This would be fair if university access was linked to natural talent, but as the statistics above show, background still plays too much of a role. Talented young people with poor support in their early years find their options dry up when they leave school. Talent and potential remain untapped.

ACCA has always disagreed with this approach and was founded in 1904 with the express intent of breaking open access to the professions; indeed, our efforts to promote social mobility through our qualifications were recognised by the Cabinet Office’s 2009 Access to the Professions panel. Professional bodies should give individuals a fresh start when progressing towards a qualification. What can be achieved rather than what has already been achieved should matter more.

The ACCA Qualification is equivalent to a Masters degree in the UK. Additionally, while working towards the qualification, students have the opportunity to earn a BSc degree in applied accounting from Oxford Brookes University. It takes years of hard work and rigorous training to complete the ACCA Qualification, but there is no reason to place it out of reach for those wanting to study it in the first place. For those students that don’t meet the minimum entry requirements, foundation level qualifications are on offer to help students work their way towards eligibility.

Professional qualifications can be the passports of social mobility, recognising talent, not background. There are several steps that can be taken by professional bodies and government to make this a reality.

Professional bodies need to remove barriers to entering training. Professions should focus on outcomes, not inputs. Nobody should be pre-judged before even attempting to pass a tough qualification.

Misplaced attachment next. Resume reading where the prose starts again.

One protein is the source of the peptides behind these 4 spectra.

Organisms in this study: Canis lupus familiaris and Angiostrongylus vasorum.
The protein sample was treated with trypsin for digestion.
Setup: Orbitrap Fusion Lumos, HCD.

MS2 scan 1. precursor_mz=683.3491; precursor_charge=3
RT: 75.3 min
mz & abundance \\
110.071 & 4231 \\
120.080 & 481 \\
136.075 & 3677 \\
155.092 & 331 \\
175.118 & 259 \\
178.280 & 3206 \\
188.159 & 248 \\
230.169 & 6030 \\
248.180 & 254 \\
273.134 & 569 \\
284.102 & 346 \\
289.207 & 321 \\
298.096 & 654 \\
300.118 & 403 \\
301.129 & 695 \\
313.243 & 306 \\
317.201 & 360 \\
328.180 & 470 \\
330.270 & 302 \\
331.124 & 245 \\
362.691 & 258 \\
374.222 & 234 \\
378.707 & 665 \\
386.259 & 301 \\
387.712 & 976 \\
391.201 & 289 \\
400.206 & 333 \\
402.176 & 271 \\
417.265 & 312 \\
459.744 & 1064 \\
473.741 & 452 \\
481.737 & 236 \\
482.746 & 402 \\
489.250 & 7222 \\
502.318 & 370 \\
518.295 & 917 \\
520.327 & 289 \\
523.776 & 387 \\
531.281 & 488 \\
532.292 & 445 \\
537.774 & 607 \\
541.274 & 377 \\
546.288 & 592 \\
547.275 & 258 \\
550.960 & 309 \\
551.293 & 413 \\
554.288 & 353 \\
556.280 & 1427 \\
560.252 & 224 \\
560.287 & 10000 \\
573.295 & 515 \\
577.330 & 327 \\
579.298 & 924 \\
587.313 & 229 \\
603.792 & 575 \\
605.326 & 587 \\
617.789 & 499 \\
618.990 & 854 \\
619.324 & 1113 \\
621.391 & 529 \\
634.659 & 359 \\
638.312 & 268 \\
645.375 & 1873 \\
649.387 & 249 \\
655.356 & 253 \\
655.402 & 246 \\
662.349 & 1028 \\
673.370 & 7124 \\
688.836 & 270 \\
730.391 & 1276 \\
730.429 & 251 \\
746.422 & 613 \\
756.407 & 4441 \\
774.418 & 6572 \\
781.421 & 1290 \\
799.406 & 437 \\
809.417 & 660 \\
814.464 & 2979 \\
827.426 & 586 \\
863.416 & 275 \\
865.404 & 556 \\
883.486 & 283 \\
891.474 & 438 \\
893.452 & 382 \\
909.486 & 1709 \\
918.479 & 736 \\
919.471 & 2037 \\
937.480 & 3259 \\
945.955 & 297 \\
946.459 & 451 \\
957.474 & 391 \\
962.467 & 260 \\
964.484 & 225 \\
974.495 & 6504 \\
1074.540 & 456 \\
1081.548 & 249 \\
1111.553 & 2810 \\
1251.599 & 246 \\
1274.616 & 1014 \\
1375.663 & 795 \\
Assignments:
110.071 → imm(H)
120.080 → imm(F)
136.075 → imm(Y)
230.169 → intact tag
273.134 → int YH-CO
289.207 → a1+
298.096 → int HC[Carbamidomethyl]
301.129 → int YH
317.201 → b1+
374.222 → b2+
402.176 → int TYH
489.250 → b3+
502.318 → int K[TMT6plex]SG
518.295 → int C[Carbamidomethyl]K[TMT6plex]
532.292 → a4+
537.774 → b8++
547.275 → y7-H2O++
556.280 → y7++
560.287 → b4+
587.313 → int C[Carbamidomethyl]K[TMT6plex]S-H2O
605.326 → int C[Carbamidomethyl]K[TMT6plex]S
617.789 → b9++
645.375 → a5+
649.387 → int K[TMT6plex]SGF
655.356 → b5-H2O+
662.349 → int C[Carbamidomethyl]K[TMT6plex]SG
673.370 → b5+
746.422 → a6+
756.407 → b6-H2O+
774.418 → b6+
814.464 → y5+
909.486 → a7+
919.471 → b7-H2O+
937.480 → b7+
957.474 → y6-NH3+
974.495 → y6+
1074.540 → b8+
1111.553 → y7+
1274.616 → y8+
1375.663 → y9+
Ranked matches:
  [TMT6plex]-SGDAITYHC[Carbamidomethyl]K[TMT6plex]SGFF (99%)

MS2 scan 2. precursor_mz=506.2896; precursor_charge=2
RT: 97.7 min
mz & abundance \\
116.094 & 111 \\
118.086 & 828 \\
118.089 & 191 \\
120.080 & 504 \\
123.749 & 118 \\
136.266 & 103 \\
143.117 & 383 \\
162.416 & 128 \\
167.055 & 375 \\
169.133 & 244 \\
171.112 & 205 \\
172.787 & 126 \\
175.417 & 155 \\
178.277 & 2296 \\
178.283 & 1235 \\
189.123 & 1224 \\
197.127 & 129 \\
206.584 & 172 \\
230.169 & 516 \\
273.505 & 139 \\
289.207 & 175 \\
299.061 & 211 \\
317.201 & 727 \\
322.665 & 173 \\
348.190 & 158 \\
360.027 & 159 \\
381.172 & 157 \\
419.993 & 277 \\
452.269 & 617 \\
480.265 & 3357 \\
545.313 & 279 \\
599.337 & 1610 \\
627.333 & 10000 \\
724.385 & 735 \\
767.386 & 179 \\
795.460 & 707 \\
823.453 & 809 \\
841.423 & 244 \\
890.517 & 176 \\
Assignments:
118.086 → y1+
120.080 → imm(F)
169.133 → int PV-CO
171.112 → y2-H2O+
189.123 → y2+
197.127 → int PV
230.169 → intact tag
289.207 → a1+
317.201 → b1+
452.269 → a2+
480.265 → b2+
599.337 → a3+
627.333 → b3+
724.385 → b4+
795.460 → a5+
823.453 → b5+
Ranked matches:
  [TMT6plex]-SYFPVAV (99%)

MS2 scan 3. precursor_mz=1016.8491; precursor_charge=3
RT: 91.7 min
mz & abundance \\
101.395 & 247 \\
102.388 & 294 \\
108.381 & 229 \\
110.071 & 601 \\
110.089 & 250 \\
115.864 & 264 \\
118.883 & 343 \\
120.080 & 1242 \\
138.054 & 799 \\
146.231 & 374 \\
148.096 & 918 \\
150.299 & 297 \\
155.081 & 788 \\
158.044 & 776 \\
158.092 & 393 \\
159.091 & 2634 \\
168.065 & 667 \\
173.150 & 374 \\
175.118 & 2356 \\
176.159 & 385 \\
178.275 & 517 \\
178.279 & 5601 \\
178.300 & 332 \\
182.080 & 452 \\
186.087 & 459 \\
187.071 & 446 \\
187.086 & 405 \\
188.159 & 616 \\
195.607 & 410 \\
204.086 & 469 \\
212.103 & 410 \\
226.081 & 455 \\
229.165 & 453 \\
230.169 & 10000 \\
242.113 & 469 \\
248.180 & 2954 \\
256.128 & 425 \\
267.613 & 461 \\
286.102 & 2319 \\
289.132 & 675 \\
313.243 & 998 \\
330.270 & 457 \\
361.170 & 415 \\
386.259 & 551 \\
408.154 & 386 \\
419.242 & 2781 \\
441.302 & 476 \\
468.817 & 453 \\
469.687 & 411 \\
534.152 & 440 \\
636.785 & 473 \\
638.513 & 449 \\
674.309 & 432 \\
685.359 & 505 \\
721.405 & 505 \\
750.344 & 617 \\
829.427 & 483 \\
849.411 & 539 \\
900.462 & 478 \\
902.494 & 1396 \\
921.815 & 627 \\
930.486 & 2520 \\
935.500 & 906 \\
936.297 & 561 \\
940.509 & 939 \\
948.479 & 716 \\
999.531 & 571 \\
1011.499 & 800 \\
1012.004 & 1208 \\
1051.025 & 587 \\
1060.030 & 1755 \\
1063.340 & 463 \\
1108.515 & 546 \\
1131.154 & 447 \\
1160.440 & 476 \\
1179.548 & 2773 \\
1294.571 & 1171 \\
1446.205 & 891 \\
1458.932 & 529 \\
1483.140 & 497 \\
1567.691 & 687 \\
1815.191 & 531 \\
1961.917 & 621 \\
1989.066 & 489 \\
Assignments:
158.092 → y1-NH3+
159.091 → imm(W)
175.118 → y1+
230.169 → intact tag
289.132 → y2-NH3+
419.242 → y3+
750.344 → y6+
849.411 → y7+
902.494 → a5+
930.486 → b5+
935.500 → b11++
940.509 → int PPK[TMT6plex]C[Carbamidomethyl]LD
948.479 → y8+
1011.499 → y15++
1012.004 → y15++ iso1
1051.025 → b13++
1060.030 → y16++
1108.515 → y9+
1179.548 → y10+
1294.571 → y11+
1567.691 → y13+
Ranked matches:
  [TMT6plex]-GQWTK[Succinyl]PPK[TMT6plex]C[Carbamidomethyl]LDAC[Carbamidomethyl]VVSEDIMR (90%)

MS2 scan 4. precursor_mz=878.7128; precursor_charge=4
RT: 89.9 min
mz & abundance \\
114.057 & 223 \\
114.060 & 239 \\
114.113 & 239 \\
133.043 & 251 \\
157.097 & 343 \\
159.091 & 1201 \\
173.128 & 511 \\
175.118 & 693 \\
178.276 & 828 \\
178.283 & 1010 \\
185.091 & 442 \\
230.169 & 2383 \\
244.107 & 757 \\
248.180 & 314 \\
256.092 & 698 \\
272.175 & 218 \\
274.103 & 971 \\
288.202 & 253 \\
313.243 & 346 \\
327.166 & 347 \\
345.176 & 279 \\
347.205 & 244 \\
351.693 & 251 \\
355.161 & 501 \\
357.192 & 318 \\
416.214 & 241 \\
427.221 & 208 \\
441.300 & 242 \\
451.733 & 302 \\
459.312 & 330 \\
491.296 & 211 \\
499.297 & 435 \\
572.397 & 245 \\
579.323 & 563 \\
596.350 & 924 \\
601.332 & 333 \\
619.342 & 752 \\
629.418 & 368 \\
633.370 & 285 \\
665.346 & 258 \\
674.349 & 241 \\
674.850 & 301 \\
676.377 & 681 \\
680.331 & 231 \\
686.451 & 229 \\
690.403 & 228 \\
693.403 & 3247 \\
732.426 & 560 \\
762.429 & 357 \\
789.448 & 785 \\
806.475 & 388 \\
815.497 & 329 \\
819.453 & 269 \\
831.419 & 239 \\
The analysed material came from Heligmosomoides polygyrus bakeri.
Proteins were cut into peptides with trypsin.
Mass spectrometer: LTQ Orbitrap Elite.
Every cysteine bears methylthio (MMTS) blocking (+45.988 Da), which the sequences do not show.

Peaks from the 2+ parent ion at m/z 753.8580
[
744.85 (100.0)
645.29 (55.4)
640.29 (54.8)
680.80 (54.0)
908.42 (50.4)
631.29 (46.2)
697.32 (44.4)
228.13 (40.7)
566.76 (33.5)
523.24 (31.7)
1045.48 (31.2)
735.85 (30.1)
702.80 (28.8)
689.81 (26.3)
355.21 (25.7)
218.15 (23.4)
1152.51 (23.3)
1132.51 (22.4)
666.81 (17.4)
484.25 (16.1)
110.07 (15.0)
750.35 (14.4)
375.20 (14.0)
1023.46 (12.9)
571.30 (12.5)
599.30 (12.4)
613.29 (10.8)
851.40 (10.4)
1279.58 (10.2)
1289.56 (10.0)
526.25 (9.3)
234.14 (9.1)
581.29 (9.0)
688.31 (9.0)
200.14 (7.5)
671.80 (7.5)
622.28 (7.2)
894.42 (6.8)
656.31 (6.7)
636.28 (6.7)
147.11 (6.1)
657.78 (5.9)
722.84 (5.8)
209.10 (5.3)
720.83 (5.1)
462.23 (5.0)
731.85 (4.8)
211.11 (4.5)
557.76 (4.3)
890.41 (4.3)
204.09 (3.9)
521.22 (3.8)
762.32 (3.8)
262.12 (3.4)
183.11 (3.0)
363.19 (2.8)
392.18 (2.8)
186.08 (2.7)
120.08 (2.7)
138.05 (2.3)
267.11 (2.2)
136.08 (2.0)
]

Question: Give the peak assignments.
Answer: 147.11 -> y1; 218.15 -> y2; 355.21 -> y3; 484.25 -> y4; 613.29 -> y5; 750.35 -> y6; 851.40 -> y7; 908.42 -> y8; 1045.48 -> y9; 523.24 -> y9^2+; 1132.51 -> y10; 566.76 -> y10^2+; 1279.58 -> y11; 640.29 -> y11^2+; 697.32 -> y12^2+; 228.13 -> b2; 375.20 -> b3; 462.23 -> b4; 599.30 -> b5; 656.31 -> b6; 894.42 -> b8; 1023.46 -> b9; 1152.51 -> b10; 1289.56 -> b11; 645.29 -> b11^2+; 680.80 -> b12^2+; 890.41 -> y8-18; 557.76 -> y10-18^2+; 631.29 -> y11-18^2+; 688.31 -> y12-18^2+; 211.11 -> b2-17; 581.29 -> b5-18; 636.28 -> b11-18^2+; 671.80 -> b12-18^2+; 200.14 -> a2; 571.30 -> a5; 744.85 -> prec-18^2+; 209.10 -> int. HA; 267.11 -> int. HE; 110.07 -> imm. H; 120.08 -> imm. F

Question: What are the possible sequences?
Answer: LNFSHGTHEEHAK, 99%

Linked to this is the idea of multiple entry points. With varying levels of past education, some will need more support than others to achieve final qualifications. There is a roughly 50:50 split in ACCA’s student body between graduates and non-graduates, with exemptions available for graduates and extra opportunities for skills development for non-graduates.

Different stages of progression must be recognised with awards. Certificates at a range of points can help motivate students to move onto the next stage. Too often, students give up study because they feel the qualification is too far off.

Flexibility matters too. Qualification design needs to be flexible in terms of the length of time required to qualify, the ways in which the qualification can be studied, and the order in which qualifications are taken and work experience gained.

Finally, there is the problem of the poor quality of careers advice in state schools. Information and guidance about equally worthwhile, non-university career paths is often inadequate and the professions and other options end up almost invisible to young people. Government needs to recognise and promote professional qualifications as a valuable alternative to university.

The professions are a force for good when it comes to social mobility. Government hasn’t always been quick to recognise this, but the new strategy could mark a turning point. This development should be supported, not sidelined.